More Governments Are Following Crypto, Yet Anonymity Remains
Many claims have been made about Bitcoin and other cryptocurrencies being impossible to track. According to its detractors, Bitcoin provides financial privacy comparable to that of a Swiss bank account.
However, maintaining confidentiality through a Swiss bank account is no longer possible. Bitcoin has been chastised by politicians, experts, and the media for providing anonymity and privacy.
Because of its anonymity, it has been accused of being a haven for criminals such as hackers, and drug dealers. Authorities have increased their scrutiny of Bitcoin due to its association with illegal activities.
For several years, governments have worked hard to track the movement of Bitcoin and other digital currencies. It’s not surprising given their growing popularity and use.
Most people believe that cryptocurrencies are anonymous. Cryptocurrencies, on the other hand, are pseudonymous rather than anonymous. This means that transactions can be linked to specific people.
Cryptocurrencies such as Bitcoin keep a public ledger of all transactions, which are associated with specific wallet addresses. This enables national governments to precisely track our financial activities.
The transparency of cryptocurrency transactions raises privacy concerns.
A few governments have already taken advantage of cryptocurrency transaction transparency to create databases that combine transactions and private information.
However, many countries are still in the early stages of implementing this strategy. Governments are increasingly using cryptocurrencies to track financial transactions.
Privacy coins such as Monero exist to address cryptocurrency privacy concerns. These coins do not link transactions to wallets, allowing for greater anonymity.
Non-private coin transactions can also be concealed using mixing tools.
So, despite the best efforts of governments in the United States, Russia, Japan, and elsewhere. Crypto users who want to conceal their identities can still do so.
The US has a top-secret method for obtaining raw internet data from fiber-optic connections. This allows them to discover Bitcoin senders’ and receivers’ IP addresses and names.
OAKSTAR is an NSA programme. Edward Snowden leaked this information in 2013 and The Intercept published it in March 2018. The NSA developed OAKSTAR.
According to The Intercept, malware resembling a virtual private network (VPN) component was downloaded by approximately 16,000 users in China and Iran.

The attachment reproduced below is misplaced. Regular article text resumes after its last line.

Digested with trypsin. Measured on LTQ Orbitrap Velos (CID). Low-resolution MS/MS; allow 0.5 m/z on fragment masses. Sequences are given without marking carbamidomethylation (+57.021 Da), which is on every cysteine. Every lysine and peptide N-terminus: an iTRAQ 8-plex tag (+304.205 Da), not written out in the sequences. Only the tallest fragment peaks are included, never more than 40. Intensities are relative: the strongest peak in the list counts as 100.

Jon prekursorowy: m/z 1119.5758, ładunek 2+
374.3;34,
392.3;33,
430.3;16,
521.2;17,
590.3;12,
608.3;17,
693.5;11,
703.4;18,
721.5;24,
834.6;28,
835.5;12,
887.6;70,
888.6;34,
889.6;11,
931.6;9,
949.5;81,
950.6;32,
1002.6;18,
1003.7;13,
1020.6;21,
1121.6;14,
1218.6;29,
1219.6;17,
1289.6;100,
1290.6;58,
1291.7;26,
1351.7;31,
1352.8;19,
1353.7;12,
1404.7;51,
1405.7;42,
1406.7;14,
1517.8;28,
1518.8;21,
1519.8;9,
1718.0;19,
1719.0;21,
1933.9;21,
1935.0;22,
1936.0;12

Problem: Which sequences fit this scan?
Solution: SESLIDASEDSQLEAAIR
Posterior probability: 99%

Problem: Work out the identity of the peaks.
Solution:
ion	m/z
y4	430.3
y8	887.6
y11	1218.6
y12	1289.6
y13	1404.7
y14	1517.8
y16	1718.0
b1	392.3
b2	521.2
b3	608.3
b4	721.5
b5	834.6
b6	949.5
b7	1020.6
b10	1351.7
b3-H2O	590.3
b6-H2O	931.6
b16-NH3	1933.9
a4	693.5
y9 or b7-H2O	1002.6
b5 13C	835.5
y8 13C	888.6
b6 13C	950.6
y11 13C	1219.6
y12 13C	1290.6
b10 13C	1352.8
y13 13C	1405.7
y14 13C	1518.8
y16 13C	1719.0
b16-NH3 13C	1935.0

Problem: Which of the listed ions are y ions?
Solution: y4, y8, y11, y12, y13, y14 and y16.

Data is stolen from a foreign fiber cable facility by the malware. The target facility’s specifics are not provided.
The NSA could use this data to collect sensitive information from Bitcoin users, such as passwords, internet activities, and MAC addresses.
OAKSTAR can collect more information than is required to identify a person and associate it with specific Bitcoin addresses and transactions. It can do so without the use of cryptocurrency exchanges.
The program can collect more information than just linking a person to Bitcoin transactions.
The Japanese National Police Agency (NPA) has announced plans to develop a system to “track” cryptocurrency transactions in Japan.
A country’s National Prosecuting Authority (NPA) is developing a crypto surveillance program. The private company that is developing the program has not been identified.
In the coming year, the NPA will spend approximately $315,000 to run the program.
The cryptocurrency surveillance program will monitor “suspicious” transactions that are reported to it. The transactions will be combined into a graph to show where illegal funds are coming from and going.
The program’s goal is to depict the flow of illicit funds in the cryptocurrency world.
Since May, Japanese cryptocurrency exchanges have been providing the Financial Services Agency with information about potentially illegal transactions and linked accounts.
This occurred after the agency enacted anti-money laundering (AML) legislation. The Japanese crypto industry has increased its anti-money laundering efforts.
The reporting by Japanese crypto exchanges enables the development of a “transaction-tracking system,” which is not a new cryptographic technique.
The ability to track transactions, rather than the loss of anonymity inherent in most cryptocurrencies, enables this.
Collaboration with the crypto industry makes the transaction-tracking system possible.